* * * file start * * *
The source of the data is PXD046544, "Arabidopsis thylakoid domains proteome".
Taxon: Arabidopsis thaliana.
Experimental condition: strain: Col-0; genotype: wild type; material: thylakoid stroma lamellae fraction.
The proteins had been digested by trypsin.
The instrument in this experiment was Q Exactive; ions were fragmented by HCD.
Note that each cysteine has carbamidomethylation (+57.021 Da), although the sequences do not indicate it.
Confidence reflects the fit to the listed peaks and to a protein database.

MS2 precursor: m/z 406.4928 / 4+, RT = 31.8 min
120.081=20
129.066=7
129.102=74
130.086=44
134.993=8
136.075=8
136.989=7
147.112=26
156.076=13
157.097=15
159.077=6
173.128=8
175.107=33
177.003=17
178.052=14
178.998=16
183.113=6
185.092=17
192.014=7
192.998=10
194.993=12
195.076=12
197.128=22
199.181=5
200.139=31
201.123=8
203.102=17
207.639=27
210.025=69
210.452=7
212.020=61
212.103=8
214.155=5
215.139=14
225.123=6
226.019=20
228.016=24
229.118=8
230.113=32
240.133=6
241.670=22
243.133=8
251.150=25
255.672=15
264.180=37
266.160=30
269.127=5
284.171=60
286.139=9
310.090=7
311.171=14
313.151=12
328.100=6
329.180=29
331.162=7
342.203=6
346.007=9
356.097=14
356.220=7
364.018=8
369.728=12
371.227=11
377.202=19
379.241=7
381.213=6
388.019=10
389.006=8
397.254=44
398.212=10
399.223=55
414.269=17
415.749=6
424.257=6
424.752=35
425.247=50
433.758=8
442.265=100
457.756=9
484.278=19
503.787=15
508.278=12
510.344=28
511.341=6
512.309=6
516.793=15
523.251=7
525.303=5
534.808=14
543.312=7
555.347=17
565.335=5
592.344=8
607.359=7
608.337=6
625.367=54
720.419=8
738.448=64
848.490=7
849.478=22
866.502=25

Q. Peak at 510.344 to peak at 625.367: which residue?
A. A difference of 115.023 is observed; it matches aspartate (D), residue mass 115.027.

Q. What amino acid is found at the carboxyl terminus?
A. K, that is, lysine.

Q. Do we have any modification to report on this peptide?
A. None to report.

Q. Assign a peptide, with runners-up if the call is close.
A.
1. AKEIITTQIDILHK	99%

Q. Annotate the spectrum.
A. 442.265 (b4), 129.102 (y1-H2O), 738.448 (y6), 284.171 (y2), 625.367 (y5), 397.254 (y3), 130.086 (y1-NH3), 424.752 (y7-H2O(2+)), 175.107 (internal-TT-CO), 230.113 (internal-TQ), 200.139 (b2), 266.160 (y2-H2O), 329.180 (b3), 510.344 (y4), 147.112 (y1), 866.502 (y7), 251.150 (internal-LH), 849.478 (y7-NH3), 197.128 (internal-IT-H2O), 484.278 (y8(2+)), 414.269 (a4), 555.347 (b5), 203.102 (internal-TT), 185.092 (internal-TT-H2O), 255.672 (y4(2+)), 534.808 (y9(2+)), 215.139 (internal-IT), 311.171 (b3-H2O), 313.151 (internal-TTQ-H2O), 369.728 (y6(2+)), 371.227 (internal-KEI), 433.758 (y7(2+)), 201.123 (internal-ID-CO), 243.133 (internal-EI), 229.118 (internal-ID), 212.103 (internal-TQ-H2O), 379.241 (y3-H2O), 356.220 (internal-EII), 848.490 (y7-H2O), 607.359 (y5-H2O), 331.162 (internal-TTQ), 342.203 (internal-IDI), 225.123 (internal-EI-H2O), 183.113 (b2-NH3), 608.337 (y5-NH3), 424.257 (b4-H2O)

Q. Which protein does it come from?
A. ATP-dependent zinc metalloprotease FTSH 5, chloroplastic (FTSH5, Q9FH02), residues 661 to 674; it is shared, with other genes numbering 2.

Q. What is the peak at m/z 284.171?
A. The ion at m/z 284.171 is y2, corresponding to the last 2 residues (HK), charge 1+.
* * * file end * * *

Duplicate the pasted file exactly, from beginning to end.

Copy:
The source of the data is PXD046544, "Arabidopsis thylakoid domains proteome".
Taxon: Arabidopsis thaliana.
Experimental condition: strain: Col-0; genotype: wild type; material: thylakoid stroma lamellae fraction.
The proteins had been digested by trypsin.
The instrument in this experiment was Q Exactive; ions were fragmented by HCD.
Note that each cysteine has carbamidomethylation (+57.021 Da), although the sequences do not indicate it.
Confidence reflects the fit to the listed peaks and to a protein database.

MS2 precursor: m/z 406.4928 / 4+, RT = 31.8 min
120.081=20
129.066=7
129.102=74
130.086=44
134.993=8
136.075=8
136.989=7
147.112=26
156.076=13
157.097=15
159.077=6
173.128=8
175.107=33
177.003=17
178.052=14
178.998=16
183.113=6
185.092=17
192.014=7
192.998=10
194.993=12
195.076=12
197.128=22
199.181=5
200.139=31
201.123=8
203.102=17
207.639=27
210.025=69
210.452=7
212.020=61
212.103=8
214.155=5
215.139=14
225.123=6
226.019=20
228.016=24
229.118=8
230.113=32
240.133=6
241.670=22
243.133=8
251.150=25
255.672=15
264.180=37
266.160=30
269.127=5
284.171=60
286.139=9
310.090=7
311.171=14
313.151=12
328.100=6
329.180=29
331.162=7
342.203=6
346.007=9
356.097=14
356.220=7
364.018=8
369.728=12
371.227=11
377.202=19
379.241=7
381.213=6
388.019=10
389.006=8
397.254=44
398.212=10
399.223=55
414.269=17
415.749=6
424.257=6
424.752=35
425.247=50
433.758=8
442.265=100
457.756=9
484.278=19
503.787=15
508.278=12
510.344=28
511.341=6
512.309=6
516.793=15
523.251=7
525.303=5
534.808=14
543.312=7
555.347=17
565.335=5
592.344=8
607.359=7
608.337=6
625.367=54
720.419=8
738.448=64
848.490=7
849.478=22
866.502=25

Q. Peak at 510.344 to peak at 625.367: which residue?
A. A difference of 115.023 is observed; it matches aspartate (D), residue mass 115.027.

Q. What amino acid is found at the carboxyl terminus?
A. K, that is, lysine.

Q. Do we have any modification to report on this peptide?
A. None to report.

Q. Assign a peptide, with runners-up if the call is close.
A.
1. AKEIITTQIDILHK	99%

Q. Annotate the spectrum.
A. 442.265 (b4), 129.102 (y1-H2O), 738.448 (y6), 284.171 (y2), 625.367 (y5), 397.254 (y3), 130.086 (y1-NH3), 424.752 (y7-H2O(2+)), 175.107 (internal-TT-CO), 230.113 (internal-TQ), 200.139 (b2), 266.160 (y2-H2O), 329.180 (b3), 510.344 (y4), 147.112 (y1), 866.502 (y7), 251.150 (internal-LH), 849.478 (y7-NH3), 197.128 (internal-IT-H2O), 484.278 (y8(2+)), 414.269 (a4), 555.347 (b5), 203.102 (internal-TT), 185.092 (internal-TT-H2O), 255.672 (y4(2+)), 534.808 (y9(2+)), 215.139 (internal-IT), 311.171 (b3-H2O), 313.151 (internal-TTQ-H2O), 369.728 (y6(2+)), 371.227 (internal-KEI), 433.758 (y7(2+)), 201.123 (internal-ID-CO), 243.133 (internal-EI), 229.118 (internal-ID), 212.103 (internal-TQ-H2O), 379.241 (y3-H2O), 356.220 (internal-EII), 848.490 (y7-H2O), 607.359 (y5-H2O), 331.162 (internal-TTQ), 342.203 (internal-IDI), 225.123 (internal-EI-H2O), 183.113 (b2-NH3), 608.337 (y5-NH3), 424.257 (b4-H2O)

Q. Which protein does it come from?
A. ATP-dependent zinc metalloprotease FTSH 5, chloroplastic (FTSH5, Q9FH02), residues 661 to 674; it is shared, with other genes numbering 2.

Q. What is the peak at m/z 284.171?
A. The ion at m/z 284.171 is y2, corresponding to the last 2 residues (HK), charge 1+.